The Salina Journal from Salina, Kansas on November 25, 1981 · Page 8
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The Salina Journal from Salina, Kansas · Page 8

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Salina, Kansas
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Wednesday, November 25, 1981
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Page 8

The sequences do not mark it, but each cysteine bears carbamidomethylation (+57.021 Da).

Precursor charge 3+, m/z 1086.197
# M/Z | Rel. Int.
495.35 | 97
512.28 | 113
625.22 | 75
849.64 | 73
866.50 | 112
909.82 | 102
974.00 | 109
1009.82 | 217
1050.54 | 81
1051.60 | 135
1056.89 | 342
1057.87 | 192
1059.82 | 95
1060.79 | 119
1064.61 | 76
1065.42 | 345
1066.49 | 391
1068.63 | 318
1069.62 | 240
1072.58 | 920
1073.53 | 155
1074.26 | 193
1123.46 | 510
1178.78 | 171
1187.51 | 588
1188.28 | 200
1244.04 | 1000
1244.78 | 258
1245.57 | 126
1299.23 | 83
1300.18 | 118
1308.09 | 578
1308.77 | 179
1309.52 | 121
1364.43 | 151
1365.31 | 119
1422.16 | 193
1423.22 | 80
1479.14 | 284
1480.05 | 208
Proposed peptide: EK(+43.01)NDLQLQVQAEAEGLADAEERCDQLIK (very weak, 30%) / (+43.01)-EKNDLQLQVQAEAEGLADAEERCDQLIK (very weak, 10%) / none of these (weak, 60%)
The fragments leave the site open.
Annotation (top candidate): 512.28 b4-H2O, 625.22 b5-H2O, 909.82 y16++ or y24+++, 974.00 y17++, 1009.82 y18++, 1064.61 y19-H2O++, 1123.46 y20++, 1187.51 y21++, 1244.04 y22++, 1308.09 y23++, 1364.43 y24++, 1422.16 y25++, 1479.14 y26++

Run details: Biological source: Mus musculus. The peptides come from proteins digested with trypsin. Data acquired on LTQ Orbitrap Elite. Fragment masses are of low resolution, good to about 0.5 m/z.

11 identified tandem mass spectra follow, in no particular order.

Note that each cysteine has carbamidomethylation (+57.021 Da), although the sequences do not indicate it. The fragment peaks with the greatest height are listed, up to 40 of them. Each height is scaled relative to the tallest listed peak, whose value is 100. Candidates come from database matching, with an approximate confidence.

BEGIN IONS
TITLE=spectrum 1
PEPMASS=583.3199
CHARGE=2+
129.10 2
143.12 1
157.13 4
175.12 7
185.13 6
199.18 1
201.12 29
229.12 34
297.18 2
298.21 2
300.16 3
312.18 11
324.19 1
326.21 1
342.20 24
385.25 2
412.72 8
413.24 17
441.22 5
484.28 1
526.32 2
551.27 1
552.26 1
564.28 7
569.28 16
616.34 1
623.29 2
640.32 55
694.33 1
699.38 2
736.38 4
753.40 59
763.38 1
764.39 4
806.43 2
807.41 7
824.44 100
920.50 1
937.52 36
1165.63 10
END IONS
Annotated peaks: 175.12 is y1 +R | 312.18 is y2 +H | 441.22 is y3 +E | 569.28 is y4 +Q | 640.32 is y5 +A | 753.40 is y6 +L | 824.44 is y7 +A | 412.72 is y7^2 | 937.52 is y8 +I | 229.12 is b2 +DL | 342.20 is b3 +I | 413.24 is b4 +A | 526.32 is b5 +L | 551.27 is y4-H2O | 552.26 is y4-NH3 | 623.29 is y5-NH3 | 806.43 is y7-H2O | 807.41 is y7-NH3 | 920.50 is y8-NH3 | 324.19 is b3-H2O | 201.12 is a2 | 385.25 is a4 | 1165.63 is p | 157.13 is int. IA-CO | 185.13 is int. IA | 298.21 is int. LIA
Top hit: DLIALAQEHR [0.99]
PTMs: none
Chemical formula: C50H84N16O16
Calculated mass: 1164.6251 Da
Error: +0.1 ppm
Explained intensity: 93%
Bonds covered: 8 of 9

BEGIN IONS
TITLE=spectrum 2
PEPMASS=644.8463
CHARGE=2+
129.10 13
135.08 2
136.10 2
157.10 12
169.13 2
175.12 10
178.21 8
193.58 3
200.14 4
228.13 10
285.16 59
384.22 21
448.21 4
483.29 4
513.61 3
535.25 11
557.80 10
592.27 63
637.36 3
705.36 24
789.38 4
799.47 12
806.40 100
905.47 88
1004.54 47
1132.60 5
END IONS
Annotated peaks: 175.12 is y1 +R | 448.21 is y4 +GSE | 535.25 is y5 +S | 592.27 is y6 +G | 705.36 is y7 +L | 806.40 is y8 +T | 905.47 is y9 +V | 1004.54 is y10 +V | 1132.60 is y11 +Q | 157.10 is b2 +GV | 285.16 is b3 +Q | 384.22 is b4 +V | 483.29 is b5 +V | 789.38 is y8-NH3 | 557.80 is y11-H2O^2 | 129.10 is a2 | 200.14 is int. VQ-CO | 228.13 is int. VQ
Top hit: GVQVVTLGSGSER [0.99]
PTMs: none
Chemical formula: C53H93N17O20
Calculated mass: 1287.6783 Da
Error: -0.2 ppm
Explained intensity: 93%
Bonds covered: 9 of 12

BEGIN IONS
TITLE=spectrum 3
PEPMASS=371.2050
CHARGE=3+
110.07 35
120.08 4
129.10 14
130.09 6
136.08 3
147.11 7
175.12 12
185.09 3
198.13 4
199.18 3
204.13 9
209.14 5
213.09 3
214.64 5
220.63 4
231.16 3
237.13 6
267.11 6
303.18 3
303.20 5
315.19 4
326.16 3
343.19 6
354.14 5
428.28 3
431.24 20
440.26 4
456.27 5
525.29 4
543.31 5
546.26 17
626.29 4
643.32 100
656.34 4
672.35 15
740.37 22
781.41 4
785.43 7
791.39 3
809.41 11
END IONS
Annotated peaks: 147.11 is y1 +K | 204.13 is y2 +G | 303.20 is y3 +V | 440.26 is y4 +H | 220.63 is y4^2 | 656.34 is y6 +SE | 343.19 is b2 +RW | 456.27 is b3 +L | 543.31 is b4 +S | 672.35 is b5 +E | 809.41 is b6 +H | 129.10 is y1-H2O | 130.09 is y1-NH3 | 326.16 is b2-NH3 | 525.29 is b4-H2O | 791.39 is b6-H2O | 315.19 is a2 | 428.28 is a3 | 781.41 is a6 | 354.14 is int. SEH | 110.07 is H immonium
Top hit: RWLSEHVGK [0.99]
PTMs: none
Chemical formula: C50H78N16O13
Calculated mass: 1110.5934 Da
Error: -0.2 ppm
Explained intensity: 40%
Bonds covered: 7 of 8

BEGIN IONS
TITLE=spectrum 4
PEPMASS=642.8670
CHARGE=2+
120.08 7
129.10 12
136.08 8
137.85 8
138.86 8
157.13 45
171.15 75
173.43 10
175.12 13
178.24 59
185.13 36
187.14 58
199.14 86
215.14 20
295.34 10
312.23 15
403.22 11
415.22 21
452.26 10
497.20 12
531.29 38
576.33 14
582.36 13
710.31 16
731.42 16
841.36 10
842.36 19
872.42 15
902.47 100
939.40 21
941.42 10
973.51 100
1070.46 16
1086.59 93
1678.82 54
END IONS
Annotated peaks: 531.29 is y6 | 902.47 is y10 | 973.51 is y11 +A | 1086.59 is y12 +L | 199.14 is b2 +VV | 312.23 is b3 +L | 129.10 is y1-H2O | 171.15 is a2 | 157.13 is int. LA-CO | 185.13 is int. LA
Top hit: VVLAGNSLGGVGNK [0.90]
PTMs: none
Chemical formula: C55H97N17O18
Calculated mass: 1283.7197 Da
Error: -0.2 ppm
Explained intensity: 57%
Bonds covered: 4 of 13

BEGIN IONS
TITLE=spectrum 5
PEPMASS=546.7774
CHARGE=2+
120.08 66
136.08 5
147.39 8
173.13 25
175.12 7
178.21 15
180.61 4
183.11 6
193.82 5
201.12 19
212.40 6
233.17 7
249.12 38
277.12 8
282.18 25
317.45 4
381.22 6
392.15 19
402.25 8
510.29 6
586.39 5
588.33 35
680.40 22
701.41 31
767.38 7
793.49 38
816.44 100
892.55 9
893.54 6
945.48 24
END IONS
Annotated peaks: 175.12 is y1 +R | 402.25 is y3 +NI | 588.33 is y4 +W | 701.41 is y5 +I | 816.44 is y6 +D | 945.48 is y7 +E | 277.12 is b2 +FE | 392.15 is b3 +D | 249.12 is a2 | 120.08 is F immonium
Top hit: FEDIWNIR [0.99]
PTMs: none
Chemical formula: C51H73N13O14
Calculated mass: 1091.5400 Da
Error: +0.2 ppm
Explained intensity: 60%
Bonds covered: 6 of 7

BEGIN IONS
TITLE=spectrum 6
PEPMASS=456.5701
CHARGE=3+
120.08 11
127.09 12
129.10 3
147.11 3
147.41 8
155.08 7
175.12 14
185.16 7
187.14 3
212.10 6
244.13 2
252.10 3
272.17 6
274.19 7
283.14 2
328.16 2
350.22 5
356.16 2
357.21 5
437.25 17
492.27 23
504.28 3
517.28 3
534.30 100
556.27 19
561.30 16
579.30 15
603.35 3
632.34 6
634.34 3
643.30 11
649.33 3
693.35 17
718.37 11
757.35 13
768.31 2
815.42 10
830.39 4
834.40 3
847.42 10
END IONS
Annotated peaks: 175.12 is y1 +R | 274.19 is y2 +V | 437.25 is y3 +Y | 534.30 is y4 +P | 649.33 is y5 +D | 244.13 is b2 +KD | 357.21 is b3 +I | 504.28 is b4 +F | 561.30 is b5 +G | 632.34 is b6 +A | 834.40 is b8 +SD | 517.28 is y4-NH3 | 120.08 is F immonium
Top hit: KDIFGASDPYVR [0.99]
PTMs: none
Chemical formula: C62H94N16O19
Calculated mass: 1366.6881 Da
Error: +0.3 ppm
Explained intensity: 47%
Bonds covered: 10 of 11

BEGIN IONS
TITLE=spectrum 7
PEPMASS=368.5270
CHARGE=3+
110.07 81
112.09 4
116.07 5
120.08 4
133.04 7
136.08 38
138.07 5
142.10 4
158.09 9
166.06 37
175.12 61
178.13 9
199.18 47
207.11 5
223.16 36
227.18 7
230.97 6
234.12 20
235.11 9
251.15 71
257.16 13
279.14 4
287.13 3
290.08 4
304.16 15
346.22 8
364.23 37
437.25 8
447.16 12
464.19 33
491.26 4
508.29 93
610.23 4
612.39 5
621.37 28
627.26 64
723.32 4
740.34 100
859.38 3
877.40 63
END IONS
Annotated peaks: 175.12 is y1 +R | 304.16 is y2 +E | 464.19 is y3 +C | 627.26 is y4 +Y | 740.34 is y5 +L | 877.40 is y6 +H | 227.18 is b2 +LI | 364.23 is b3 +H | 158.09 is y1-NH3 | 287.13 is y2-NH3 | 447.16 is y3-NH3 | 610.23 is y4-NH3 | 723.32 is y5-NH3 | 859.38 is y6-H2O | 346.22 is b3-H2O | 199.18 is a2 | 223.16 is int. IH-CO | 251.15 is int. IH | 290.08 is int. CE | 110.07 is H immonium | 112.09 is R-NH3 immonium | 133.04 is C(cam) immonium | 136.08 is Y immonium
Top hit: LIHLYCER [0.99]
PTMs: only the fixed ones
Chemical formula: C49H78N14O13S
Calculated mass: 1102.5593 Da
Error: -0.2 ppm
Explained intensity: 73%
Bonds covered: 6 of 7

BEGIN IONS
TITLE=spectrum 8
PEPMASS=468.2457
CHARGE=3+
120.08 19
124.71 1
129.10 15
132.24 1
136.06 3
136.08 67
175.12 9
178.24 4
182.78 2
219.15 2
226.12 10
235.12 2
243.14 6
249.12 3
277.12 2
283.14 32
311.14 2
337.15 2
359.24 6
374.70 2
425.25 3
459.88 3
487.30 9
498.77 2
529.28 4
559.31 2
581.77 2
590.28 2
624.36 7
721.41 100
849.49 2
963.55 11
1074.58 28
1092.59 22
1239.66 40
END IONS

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Pige 8 The Salina Journal - Wednwdny, November 25.1981 Soybean oil fuel of future for farmers ? MANHATTAN — Oil from the common soybean could be the fuel of the future for fanners, according to Kansas State University engineers. Stanley J. Clark and Mark Schrock, both members of the Department of Agriculture Engineering, will test processed soybean oil for use as a diesel fuel substitute without any modifications to engines. "When you look at agriculture's energy needs, you see that you have a real need for diesel fuel," Clark said. "With soybean oil, we have an alternative fuel that can be used in an existing tractor, combine or truck. It could be used on an emergency basis, or if the price of diesel fuel exceeds that of the soybean oil. "This capability gives the fanner a sense of independence from prices," he said. The Cooperative State Research Service (CSRS), a branch of the United States Department of Agriculture, has awarded a $92,600 contract to Clark to determine the fuel's viability for farm use. The fuel is a form of pure soybean oil that has been chemically processed to form what is called a soybean ester. Unlike pure soybean oil, these esters have properties nearly the same as diesel fuel. "We figure that if we can closely match the ester fuel properties with those of diesel fuel, we will minimize problems," Clark said. Differences between esters and diesel fuels can possibly be resolved by mixing commercially available additives to the soybean fuel. Clark said a main objection to the soybean ester fuel is that it can form wax in the liquid at a higher temperature (32 degrees) than does diesel fuel at zero degrees. This can clog filters. But additives can help overcome this problem, Clark believes. Part of his study will be to verify this. "My approach is to use the existing hardware and not new hardware," Clark said. "Instead of matching engines to the fuel, we will match the fuel to engines." Research will include extensive engine testing to ensure that the esters perform as expected and do not damage costly farm machinery. In testing, a four-cylinder John Deere tractor engine will be run with diesel fuel for more than 200 hours under varying work loads. Measurements will be taken that indicate lubrication oil deterioration, wear and tear on engine parts and engine horsepower. Then the engine will be torn down, measured and reassembled. The whole testing procedure will start again, only this time using soybean esters as the fuel. Three types of soybean esters will be tested Soybean fuel? — ethyl, methyl and butyl. Results will indicate which, if not all, of the esters can best be used in tractor engines. Clark said fuel from soybean esters would be designed for farm use, although theoretically the fuel could be used in any diesel engine. "The amount that can be produced from soybean oil is rather limited, because of acreage requirements," Clark said. Yet, soybean esters can provide the alternative fuel that the U.S. would need to keep U.S. food production viable in spite of Mideast policies and declining oil reserves, he said. Various studies indicate that petroleum production will peak in the 1990s, Clark said, meaning lessening oil supplies at increasingly higher prices. "I look at fuel from soybean esters as something that is not immediate," Clark said. "Right now, we can't say it is economically feasible. But, we will have the technology when we need it." Although various crops — such as sunflowers — can be used and refined for fuel similar to diesel, soybeans have the prime advantage of wide production. Also, soybeans do not require nitrogen fertilizer, which in itself requires considerable energy to produce. Also, after the oil is removed from the soybeans, a high protein cake remains that is excellent for both animal and human consumption, Clark said. Research is expected to take about a year to complete, according to Clark. The findings will be announced at the International Conference on Plant and Vegetable Oils as Fuels Conference at Fargo, S.D., next year. Range fire danger high this winter SOUTH HUTCfflNSON (HNS) - A Kansas State University specialist in range and pasture management has warned of "real fire problems" this winter because of vegetation spawned from rain this year. Paul Ohlenbusch, KSU extension specialist, said some native grasses were reaching above fences in parts of the state. "It's beyond what the old-timers have seen for some years," he said. When winter winds come, the vegetation could turn into tinder, ready to ignite and burn rapidly. Heavy snows could compound the problem, he said, by matting vegetation which could later dry out and burn. "We could have some real fire problems," he said. "You're not going to believe what those fires can do." Ohlenbusch said flames could reach 20-40 feet and could consume acres within minutes. "The large amount of accumulated growth will set the stage for potentially dangerous wildfires. If periods of low humidity occur, any fire can develop rapidly and violently if the wind is high. Fires will be extremely hot. Control will be difficult to impossible during windy, dry periods." He recommended preparing firebreaks early. Exhibit takes a look at death HAYS (HNS) - The Ellis County Historical Museum's newest exhibit focuses on an inescapable aspect of life — death. The exhibit on early funeral equipment features embalming tools and other items dating to the 1880s, which were donated by local and area funeral homes. "What we're trying to show here is a profession," said museum director Leonard Day. "We've had exhibits on early business equipment and this is no different from that." The exhibit has drawn a quick response, Day said. Several grade school classes and adult religion classes have made appointments to attend. "I've learned a great deal (from the exhibit) and that's what this is all about," said Day, who knows of no other exhibit of this kind. The equipment illustrates the changes In an industry that people don't like to think about, and the funeral director's role has changed as much as his equipment. The Great Plains J Tbe Salina 'ournal A mortician, Day said, has to be a very dedicated individual and he also must be an artist. "People are so emotional at that time (of death) that they notice everything (about the deceased)," he said. Other than cosmetic work, morticians can do little for the dead — their work is more concerned with the family. "There is a lot more emphasis being place on the care of the living. Everything is for the benefit of the living," Day said. "I couldn't believe all the psychological knowledge the mortician has. He makes you relate to that person (who died), that's his job." The exhibit features several varieties of embalming techniques, including a "home kit" that was used from 1875 to 1890. When a person would die at home, the mortician would complete the embalming there, Day said. Moat of the equipment was used in Ellis County. Two items in particular, a carrying basket dating to 1875 and a •lumber bed dating to 1890, remain in excellent condition, he said. Block draws support in poll By PHIL SWANN and JILL MacNEICE States News Service WASHINGTON (SNS) - The nation's farm leaders have assailed the Reagan administration for requesting drastic cuts in farm subsidies. But those same people think Agriculture Secretary John Block has done a good job, according to a States News Service survey. Asked to rate Block on a scale of one to 10, 17 farm state congressmen and agriculture lobbyists based in Washington gave Block a 7.7 average. Ten would be a perfect score. Moreover, 20 state and local farm bureau organizations gave the USDA head a seven average. "He ain't Bo Derek but he's done a good job," said John Lewis, a spokesman for the American Farm Bureau Federation, who rated the agriculture secretary an eight. "He understands the farmer's business." The good feelings towards the former Illinois hog farmer perhaps is an indication that leaders know he has the Smith Center man faces new charges OSBORNE (HNS) - A Smith Center man already facing burglary charges now stands accused of setting a fire that destroyed a rural Osborne home Nov. 12. Tom Ayrs, 24, was arrested Nov. 13 and charged with burlarizing the one- store wood frame home that later burned, according to an Osborne County Sheriff's dispatcher. "He was ar- reated shortly after it (the burglary and fire) occurred," she said. The home, which was owned by Mrs. Nick Maier, Osborne, was being rented by David Coulson. CouUon, who was in the process of moving from the home, was not there at the time of the 3 a.m. fire. An investigation by the state fire marshal's office revealed the fire had been set. The sheriff's dispatcher said the items taken from the home were recovered. support of farmers, many of whom back the administration's budget programs. Reagan chose Block because he was a "hands-on" farmer who would understand the problems of agriculture. But the president seems to have won a bonus: Farm state politicians have been less willing to attack program reductions because their constituents trust Block. "Most farmers believe that government should not be in agriculture and Block has supported that view," said Kentucky Farm Bureau President Ray Markey, who gave Block an eight. His counterpart at the Kansas Farm Bureau, John Junior Armstrong matched Markey's eight, applauding Block for his "down-to-earthness, his sincerity. He's a true farmer and rancher," said Armstrong. Adds Mark Helmke, aide to Indiana Sen. Richard Lugar: "He's (Block) one of them." House-Senate conferees considering the 1981 Farm Bill opposed specific cuts during the three-week conference but generally agreed that the budget has to be reduced significantly. Consequently they were reluctant to attack the former Illinois Director of Agriculture claiming he was simply following orders. Cindy Wilhite, an agriculture affairs aide to Sen. Robert Dole (R-Russell) said Block's performance rated a nine. She said Block is committed to restoring profitability to farmers through the marketplace. Do you need another employe? Hundreds of readers are looking through the classified ads every day. Phone 823-6363 and an ad-taker will help you. et us keep Christmas Holding it close to our hearts For its imMiiing never ends, And its spirit is the Wiirinth and joy of remembering friends OPENHOUSE Join Us For WASSILL & COOKIES COWTTRY CUF80ARO Inc. 300 N. Broadway, Abilene Abilene — Sunday, November 29 1 p.m. to 5 p.m. Also COME WATCH OUR TOLE PAINTING ARTIST At Genny'e Antique & Quilt Shop 2nd & Cedar Abilene "There is not a big demand on these items as antiques," he said. The exhibit includes prayer cards distributed at funerals and photographs taken before the person was buried. "A photographer would come in and take a photograph (of the deceased in his coffin). It was a tradition," Day said. Discussing the other changes associated with death, Day pointed to a letter dating to the 1920s that announced the death of a loved one. "Whenever someone received a little card etched it black, it meant that there was a death in the family," he said. Some morticians in the early days operated furniture stores, Day noted, because it was easier for the furniture store owner to receive shipments, which often included coffins. They also has better access to wood to build coffins. The exhibit will continue through Dec. 6. Krafts to Nicodemus NICODEMUS — Charles and Jessie Kraft, Norton, will appear Sunday at Ernestine's Bar-B-Que, located along US-24 at Nicodemus. Mrs. Kraft, dressed in authentic Scandinavian garb, will present a program on Swedish Christmas customs from her second book of poetry, "Moods in Melody." Mrs. Kraft's father was a dean of fine arts at Lindsborg's Bethany College. Her husband will accompany her on the piano. A buffet dinner also will be served. B&K PRESCRIPTION SHOP .. .people helping people CHOOSE and CUT Your Own LIVE Christmas TREE! 1700 E»t Crawford St. (Across the bridge on Crawford) Coming Soon eeeeoeeeeee.eeeeeee PIASTERS' Watch For Details Don't Miss Out On i ANNIVERSARY SALE! ^—^— ^^"•^^^^^^^^••^•••^^•^^^•{^•••{^••^^^^^^^^^^•Mli^^^^^H^^^^^HIHI All Merchandise In Stock Is Discounted!! including: •Quasar Microwave Ovens •Quasar Color Televisions •Storm Alert Systems •Audiovox Car Stereo •TV Antenna Systems •CB Radios •Novelty Horns •Satellite Receiving Systems GREAT TIME FOR CHRISTMAS BUYING! CLARK'S T.V. and Communications 2140 S. 9th Salina 825-7172